The child’s motivation plays a crucial role in the selection of activities. Most children tend to seek out activities that provide sensory experiences most beneficial to them at that point in development. It is this active involvement and exploration that enables the child to become a more mature and eficient organizer of sensory information. The therapist designs an environment :0 enable the child to interact more effectively by encouraging and assisting the child in choosing activities that provide the appropriate amount of sensory input. The therapist tries to balance structure and freedom in a way that leads to constructive exploration. This balance is not easily achieved. Free play itself does not inevitably further sensory integration, but too much structure does not allow growth either. With this balance of structure and freedom, the therapist helps the child to develop both his neural organization and his inner direction. The child is given as much control over the therapy as he can handle, as long as his activity is therapeutic. The child becomes more in command of his life because he develops better control of his body as his nervous system functions better. Self-confidence, or an improved attitude about one self, is often the first change that is noticed

Clinical framework stuttering

Figure 2 depicts the clinical framework for stuttering as proposed by Bertens (1993).

In this framework stuttering is based on an inherited predisposition for a neuromuscular timing disorder of speech movements which will result in stuttering if the circumstances for proper timing are negative. The response to the lags and disruptions in the timing of the complicated movements that are required for speech are part word repetitions and/or prolongations. There are three groups of factors which can trigger the manifestation of part-word repetitions and prolongations: time- pressure and rate, tension, and concomitant problems called handicaps.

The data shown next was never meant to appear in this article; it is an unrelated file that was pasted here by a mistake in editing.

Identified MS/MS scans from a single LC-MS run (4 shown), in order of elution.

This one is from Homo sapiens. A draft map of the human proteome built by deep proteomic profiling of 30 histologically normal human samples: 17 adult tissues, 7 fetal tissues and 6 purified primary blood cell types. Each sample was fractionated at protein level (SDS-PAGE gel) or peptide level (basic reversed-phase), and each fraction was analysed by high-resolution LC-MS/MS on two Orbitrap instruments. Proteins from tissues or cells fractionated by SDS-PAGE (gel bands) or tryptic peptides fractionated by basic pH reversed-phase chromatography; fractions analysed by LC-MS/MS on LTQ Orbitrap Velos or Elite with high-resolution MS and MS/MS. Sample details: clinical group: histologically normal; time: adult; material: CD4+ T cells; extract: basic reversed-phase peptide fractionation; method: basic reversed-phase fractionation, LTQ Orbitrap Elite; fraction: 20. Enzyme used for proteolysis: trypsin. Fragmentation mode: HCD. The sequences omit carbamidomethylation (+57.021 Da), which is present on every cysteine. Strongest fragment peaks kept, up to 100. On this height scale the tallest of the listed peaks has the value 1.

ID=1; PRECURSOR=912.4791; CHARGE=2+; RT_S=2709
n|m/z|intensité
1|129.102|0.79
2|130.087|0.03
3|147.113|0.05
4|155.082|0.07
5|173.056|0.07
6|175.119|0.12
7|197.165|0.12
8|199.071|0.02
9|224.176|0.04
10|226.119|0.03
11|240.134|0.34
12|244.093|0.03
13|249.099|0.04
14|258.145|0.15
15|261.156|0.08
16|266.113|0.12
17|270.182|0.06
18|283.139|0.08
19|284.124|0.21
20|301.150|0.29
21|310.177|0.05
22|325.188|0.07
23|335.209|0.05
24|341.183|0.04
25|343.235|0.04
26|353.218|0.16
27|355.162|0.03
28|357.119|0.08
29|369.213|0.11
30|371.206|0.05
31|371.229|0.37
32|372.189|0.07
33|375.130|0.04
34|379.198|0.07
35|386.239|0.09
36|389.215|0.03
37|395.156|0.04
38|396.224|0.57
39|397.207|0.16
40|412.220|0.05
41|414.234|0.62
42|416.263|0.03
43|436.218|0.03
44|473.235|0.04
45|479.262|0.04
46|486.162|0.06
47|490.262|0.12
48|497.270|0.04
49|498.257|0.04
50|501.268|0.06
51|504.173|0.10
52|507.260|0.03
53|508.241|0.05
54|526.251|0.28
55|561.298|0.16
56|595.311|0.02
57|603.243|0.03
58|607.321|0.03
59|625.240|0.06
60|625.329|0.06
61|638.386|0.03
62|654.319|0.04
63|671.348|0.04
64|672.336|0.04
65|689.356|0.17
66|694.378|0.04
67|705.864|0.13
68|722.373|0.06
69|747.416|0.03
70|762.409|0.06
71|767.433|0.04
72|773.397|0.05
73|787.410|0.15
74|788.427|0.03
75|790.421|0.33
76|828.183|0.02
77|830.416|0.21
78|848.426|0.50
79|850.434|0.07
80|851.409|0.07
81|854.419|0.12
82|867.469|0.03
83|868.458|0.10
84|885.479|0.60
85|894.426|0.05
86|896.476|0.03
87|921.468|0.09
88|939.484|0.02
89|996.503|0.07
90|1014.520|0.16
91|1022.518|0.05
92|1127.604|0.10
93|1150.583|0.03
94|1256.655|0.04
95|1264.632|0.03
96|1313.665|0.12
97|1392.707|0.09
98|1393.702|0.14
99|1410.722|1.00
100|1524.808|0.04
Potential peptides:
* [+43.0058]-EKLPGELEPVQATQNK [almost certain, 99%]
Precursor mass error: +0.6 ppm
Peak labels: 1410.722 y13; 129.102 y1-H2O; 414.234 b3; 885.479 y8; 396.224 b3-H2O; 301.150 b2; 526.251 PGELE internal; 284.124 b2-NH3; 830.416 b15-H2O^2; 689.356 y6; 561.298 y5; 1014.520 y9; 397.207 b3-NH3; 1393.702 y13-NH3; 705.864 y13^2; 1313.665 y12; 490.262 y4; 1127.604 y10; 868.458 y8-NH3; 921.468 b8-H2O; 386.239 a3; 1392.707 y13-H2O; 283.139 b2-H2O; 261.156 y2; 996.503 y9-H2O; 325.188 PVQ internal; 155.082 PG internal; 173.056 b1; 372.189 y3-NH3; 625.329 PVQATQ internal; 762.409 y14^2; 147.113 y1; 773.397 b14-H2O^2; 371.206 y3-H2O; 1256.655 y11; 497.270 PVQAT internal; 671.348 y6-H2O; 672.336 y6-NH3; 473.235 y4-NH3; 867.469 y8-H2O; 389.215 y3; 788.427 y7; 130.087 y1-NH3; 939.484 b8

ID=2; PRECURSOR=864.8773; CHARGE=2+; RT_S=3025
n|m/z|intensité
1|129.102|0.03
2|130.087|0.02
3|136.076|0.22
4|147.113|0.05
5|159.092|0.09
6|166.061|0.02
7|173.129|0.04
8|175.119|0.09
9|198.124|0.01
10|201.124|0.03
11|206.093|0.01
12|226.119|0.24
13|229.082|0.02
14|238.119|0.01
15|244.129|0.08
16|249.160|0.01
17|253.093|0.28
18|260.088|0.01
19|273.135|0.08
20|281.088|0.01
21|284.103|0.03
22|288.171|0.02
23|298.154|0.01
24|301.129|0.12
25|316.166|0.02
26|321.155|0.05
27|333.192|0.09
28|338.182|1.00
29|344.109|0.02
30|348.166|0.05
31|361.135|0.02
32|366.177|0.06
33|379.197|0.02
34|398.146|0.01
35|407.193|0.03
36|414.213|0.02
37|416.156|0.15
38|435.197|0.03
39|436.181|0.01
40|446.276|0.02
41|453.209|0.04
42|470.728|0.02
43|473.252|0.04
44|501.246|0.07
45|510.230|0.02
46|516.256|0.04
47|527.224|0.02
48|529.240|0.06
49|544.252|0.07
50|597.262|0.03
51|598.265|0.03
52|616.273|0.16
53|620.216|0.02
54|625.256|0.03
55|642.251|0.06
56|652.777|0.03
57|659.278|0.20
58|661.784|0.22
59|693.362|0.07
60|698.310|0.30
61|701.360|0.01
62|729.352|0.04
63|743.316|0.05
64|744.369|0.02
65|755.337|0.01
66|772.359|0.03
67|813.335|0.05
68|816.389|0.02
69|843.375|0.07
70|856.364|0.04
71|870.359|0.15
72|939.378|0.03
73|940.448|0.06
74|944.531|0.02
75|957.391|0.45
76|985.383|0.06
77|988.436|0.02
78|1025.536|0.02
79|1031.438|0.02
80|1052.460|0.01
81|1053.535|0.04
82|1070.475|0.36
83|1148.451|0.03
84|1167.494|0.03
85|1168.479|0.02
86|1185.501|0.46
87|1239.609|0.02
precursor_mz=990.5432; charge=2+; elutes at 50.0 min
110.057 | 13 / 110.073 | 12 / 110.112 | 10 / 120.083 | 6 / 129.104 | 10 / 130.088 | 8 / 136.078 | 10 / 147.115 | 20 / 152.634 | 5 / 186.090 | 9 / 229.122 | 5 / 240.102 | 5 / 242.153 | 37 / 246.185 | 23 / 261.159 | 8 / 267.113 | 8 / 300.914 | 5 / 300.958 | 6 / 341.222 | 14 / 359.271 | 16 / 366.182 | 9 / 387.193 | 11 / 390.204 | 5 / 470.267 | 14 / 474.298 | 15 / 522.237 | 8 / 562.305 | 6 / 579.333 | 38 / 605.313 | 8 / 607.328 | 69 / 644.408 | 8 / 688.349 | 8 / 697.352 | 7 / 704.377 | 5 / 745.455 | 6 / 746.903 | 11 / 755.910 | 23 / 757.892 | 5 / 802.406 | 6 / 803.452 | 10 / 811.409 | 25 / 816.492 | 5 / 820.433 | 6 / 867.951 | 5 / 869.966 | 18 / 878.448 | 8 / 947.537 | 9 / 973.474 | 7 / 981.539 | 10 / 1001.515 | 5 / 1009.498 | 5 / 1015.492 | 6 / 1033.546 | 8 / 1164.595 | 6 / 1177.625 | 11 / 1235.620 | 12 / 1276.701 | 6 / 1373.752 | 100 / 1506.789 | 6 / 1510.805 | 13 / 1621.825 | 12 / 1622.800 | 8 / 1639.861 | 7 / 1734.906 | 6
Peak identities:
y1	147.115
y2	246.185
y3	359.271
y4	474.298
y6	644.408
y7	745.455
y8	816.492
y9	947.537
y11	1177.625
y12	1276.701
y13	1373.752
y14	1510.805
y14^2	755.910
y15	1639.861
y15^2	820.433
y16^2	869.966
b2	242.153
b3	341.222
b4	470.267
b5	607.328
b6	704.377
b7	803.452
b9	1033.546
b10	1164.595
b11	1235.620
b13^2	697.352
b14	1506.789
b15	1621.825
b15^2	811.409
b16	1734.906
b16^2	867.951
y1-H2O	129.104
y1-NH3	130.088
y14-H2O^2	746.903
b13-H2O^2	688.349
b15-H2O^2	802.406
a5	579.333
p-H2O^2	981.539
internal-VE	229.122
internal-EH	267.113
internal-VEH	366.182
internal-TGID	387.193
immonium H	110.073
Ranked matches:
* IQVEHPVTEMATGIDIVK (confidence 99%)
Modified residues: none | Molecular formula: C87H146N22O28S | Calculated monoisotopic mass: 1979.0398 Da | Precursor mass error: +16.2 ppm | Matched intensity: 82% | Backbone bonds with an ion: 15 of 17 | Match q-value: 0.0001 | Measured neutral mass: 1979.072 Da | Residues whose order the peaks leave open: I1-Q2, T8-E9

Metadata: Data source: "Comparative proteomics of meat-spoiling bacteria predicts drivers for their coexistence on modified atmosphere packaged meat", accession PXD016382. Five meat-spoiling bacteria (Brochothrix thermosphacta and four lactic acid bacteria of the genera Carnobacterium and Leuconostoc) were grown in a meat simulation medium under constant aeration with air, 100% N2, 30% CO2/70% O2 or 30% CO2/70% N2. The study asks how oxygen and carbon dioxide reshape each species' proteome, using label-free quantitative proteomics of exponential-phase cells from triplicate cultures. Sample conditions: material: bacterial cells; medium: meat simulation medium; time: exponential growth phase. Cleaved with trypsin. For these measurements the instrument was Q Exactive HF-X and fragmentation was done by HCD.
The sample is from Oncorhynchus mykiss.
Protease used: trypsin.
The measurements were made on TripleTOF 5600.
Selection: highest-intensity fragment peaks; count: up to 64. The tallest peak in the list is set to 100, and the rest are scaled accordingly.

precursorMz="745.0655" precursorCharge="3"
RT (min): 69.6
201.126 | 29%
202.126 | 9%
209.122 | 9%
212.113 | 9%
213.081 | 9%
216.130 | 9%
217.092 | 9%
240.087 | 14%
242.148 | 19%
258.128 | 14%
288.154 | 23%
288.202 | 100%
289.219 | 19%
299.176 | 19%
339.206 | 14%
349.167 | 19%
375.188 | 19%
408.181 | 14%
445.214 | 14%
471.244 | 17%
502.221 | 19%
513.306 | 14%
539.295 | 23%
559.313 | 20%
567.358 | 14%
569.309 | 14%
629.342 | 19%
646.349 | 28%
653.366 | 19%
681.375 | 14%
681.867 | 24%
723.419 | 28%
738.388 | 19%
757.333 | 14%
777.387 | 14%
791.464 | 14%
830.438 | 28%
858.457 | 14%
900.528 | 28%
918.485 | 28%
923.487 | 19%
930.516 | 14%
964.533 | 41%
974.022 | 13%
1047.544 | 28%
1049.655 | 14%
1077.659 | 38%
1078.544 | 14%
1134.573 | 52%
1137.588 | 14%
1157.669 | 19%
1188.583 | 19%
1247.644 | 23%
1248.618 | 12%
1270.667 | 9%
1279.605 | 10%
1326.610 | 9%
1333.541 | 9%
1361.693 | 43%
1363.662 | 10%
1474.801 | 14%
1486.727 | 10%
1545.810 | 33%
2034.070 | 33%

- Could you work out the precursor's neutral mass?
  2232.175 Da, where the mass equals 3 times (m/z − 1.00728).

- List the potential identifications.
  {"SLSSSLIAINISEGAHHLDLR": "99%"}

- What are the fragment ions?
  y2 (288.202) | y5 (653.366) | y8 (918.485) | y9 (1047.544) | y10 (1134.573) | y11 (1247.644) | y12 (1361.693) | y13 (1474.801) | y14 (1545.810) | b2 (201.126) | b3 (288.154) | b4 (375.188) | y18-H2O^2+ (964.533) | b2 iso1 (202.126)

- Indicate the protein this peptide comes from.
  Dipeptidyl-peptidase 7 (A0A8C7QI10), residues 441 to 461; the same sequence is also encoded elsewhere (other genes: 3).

Negative reactions to stuttering symptoms result in the reaction patterns of Fight, Flight, and Freeze, or a mixture of these. Fight, fight and freeze reactions in speech are automatic defensiveness responses of the nervous system. By fighting the stuttering, all kinds of learning patterns will turn the stuttering into a bizarre way of talking. When a stutterer freezes, he doesn’t do anything, waiting until the stutter disappears, which results in more time consuming stuttering. If the reaction pattern to stuttering is flight, the stutterer stutters ‘inside’, trying to hide the stutter by using all kinds of tricks. The sum of these negative reactions is a stuttering pattern that can be very complicated, and far away from the core behavior. These reactions only cause the stuttering to decrease temporarily and therefore increases the communicative stress. This makes the timing of speech even more difficult.